(Photo: apdk / flickr)
On this past Saturday, October 3, 2009, a 16-year-old African-American honor student, Derrion Albert, was laid to rest in Chicago. This young man was beaten to death in the street while walking from school to the bus stop. Silvanus Shannon, 19; Eugene Riley, 18; Eric Carson, 16; and Eugene Bailey, 18, have all been charged with first-degree murder in Derrion's death.
As I watched the video of this young man being beaten to death with a railroad tie, I asked myself what could compel four young African-American men to engage in such a wanton and willful murderous act? How could these young men have such disregard for another human being's life that they would beat him to his death, in the street, in broad daylight? What is the basis of their rage, their anger?
I then asked myself, where are their fathers? For too many young men that engage in such violent and destructive behavior their fathers are usually absent, not active or engaged in their lives. This antisocial rage, this anger, is probably in part a response to being raised without the benefit of knowing the love of their fathers. If these young men were asked to explain what drove them to this act, they, most likely, would not be able to articulate a clear response. They probably do not know. If they do know, they would be too ashamed to say.
As a man, who was blessed to be raised by two loving parents, I clearly understand the power of love. At the age of 50, I am still blessed to be able to talk with my almost 90-year-old father every day (I lost my mother last March), hear his voice, seek his counsel, feel his love. For, as far as I have been able to come based upon knowing my father's love, I cannot begin to imagine how dysfunctional I would be without it.
As a father of a seven-year-old, I see every day the impact that I have when I walk my son to school, show up in his classroom unannounced, take him to the golf course, help him with his homework, carry him to bed and kiss him good night. I see every day the impact that I have when I do for my son the same things that my parents did and continue to do for me. You see, this is learned, not innate, behavior.
I literally feel the transfer of positive energy when Wilmer IV hugs me and says, "Daddy, I love you!" To which I reply, "I love you, too, son." He will then usually say, "No Daddy, I REALLY love you." There is a real force there, a power in that love. I can only imagine the void that is created in its absence, the dysfunction. That void is soon filled with anger, resentment and hatred when a child or young man fails to receive that love, guidance and support from his father. The Pretenders had a song entitled, "It's a Thin Line Between Love and Hate."
Now, there are many single mothers out there doing the best they can to raise their sons. Many, if not most of them, are doing great work and producing wonderful children. But a woman cannot fill the void that is created by the absence of a father. If it takes a male and a female to create a child, it takes a mother and a father to complete the process of raising one.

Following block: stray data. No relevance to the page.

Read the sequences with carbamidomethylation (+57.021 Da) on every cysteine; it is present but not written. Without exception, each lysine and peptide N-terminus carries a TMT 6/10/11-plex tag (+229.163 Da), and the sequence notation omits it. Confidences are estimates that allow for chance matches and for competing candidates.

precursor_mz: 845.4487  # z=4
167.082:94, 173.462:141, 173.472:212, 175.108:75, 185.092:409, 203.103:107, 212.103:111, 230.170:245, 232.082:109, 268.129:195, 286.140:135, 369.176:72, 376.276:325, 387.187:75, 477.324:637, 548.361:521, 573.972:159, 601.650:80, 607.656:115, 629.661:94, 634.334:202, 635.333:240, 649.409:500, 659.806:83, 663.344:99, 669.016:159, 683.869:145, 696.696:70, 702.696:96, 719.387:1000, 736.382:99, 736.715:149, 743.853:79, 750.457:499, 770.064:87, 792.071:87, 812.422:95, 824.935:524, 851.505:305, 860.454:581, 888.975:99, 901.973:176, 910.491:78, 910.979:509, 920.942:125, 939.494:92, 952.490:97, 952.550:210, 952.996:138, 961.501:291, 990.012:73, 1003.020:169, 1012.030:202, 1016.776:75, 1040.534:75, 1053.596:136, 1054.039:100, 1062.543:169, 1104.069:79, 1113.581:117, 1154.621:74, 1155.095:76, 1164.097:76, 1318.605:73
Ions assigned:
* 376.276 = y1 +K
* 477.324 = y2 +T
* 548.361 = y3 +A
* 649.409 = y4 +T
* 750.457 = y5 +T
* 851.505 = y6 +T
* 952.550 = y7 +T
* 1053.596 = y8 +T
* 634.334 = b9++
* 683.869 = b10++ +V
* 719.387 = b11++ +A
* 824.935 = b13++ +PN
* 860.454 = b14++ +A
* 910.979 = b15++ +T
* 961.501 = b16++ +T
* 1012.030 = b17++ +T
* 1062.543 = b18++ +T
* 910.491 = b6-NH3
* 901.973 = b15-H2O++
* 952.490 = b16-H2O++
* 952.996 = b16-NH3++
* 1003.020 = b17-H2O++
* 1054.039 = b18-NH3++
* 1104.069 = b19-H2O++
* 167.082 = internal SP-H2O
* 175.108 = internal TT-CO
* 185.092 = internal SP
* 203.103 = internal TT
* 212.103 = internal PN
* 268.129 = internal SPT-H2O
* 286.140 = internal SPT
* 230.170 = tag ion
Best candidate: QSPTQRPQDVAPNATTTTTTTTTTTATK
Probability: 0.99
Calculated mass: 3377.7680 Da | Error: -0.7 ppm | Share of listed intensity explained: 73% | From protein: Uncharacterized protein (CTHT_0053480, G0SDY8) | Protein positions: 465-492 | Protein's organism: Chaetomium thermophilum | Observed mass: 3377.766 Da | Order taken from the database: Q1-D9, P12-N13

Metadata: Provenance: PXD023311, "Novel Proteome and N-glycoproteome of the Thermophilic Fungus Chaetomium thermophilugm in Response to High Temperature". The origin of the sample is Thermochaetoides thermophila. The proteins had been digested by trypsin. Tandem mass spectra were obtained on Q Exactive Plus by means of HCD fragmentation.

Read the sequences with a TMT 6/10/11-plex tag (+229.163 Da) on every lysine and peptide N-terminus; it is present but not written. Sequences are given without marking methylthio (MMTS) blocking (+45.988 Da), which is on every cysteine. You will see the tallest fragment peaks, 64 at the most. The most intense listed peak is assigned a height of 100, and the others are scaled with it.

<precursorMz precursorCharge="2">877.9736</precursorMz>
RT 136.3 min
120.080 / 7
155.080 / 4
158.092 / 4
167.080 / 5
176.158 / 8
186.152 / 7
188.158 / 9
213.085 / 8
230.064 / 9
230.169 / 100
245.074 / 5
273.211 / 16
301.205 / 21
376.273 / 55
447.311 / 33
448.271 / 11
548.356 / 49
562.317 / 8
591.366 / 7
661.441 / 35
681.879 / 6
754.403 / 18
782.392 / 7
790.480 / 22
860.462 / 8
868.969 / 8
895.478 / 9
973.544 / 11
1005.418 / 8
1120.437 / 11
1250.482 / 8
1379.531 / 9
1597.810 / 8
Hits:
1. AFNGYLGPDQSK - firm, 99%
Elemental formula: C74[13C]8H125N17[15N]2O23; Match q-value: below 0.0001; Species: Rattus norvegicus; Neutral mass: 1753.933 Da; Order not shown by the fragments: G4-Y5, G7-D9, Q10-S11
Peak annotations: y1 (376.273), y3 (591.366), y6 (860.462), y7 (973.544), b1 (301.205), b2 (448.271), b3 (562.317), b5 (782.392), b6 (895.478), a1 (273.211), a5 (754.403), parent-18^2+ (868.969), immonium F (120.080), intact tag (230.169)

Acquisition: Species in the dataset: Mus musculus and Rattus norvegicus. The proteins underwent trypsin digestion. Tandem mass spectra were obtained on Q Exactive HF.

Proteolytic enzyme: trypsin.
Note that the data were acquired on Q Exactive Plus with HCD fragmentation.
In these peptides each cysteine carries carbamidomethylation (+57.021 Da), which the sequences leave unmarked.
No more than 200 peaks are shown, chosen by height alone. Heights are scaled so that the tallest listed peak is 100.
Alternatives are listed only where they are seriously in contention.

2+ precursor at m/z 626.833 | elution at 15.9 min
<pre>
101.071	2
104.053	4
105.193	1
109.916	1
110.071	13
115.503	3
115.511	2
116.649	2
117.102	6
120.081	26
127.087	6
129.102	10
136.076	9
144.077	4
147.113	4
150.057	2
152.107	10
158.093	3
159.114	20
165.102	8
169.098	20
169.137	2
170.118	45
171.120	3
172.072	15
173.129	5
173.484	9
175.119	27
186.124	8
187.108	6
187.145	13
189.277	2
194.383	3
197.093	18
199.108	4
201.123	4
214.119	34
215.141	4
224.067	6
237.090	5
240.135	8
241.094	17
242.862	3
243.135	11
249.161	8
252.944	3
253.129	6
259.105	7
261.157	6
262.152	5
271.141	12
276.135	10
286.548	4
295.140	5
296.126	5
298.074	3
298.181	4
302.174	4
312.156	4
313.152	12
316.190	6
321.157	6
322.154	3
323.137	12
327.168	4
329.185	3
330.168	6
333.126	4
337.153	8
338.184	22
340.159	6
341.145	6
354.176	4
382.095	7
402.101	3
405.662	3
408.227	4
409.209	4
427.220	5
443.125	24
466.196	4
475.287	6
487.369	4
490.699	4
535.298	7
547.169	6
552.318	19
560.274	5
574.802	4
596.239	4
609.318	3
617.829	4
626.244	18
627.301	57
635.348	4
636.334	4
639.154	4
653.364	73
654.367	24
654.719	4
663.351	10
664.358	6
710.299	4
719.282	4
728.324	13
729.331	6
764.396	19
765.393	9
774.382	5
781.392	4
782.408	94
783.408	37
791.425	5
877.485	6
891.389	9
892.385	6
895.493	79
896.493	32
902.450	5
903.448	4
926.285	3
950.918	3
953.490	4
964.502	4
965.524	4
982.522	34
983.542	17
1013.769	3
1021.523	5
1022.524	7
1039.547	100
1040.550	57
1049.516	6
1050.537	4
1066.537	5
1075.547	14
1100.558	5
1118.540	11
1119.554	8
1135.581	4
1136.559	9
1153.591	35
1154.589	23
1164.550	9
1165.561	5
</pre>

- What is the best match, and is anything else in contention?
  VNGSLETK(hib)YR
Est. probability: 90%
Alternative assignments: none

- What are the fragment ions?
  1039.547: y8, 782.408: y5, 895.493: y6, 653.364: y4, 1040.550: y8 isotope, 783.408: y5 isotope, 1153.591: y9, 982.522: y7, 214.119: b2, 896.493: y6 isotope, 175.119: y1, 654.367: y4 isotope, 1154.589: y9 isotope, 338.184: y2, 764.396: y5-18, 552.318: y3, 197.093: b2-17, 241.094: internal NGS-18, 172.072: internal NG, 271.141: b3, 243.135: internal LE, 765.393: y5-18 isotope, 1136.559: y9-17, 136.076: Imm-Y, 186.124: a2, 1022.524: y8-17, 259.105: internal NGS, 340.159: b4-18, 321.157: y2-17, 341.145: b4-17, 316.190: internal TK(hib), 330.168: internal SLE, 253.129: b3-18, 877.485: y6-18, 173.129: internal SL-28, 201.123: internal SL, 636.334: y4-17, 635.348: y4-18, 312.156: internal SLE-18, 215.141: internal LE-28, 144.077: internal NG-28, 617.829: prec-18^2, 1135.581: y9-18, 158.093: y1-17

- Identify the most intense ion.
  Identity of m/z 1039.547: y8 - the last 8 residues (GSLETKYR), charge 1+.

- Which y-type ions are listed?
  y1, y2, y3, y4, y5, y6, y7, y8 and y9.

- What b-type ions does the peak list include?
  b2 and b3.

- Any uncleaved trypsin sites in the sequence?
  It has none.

My wife said to me recently, "We are on the same page about 75 percent of the time when it comes to raising Wilmer. It has taken me almost six years to understand that there's another 15 percent of the time when I have to just defer to you as his father and your judgment because, as a woman, I was never a 6-, 7- or 8-year-old boy. I don't have the empathy for that circumstance; you do." Fellas, this is why you have to be there for your sons. For as much as they try and for as good of a job as they do, women cannot fill the void created by the absence of a father's love.
The statistics show that 40 percent of US children today grow up without their father at home; almost 40 percent of American children living in single-parent families will experience poverty before they reach age 11; nearly two-thirds of the ten million mothers in single-parent homes receive no child support; seventy percent of juveniles in state reform institutions come from single-parent homes; and children in single-parent families are twice as likely to become involved in substance abuse or other health risk behaviors.
If the statistics showed that men who wore pink scarves when they gambled in Las Vegas increased their probability of winning by 40 percent or nearly two-thirds of the men who wore women's shoes while playing the horses won 70 percent of the time, we would have a lot of pink-scarf and women's-shoe-wearing men gambling in Las Vegas and playing the ponies. Fathers, why not play these odds with your children, especially your sons?
Silvanus Shannon, Eugene Riley, Eric Carson and Eugene Bailey have all been charged with first-degree murder in the death of Derrion Albert. If they are convicted, they should receive the harshest penalties that our system of justice can impose. But, if we, like Minister Louis Farrakhan, can ask, "... why such a beautiful life?" fathers, the answer lies within. What is the basis of their rage, their anger? This antisocial rage, this anger is probably in part a response to their being raised without the benefit of the love from their fathers and that's a solution that is easy to provide.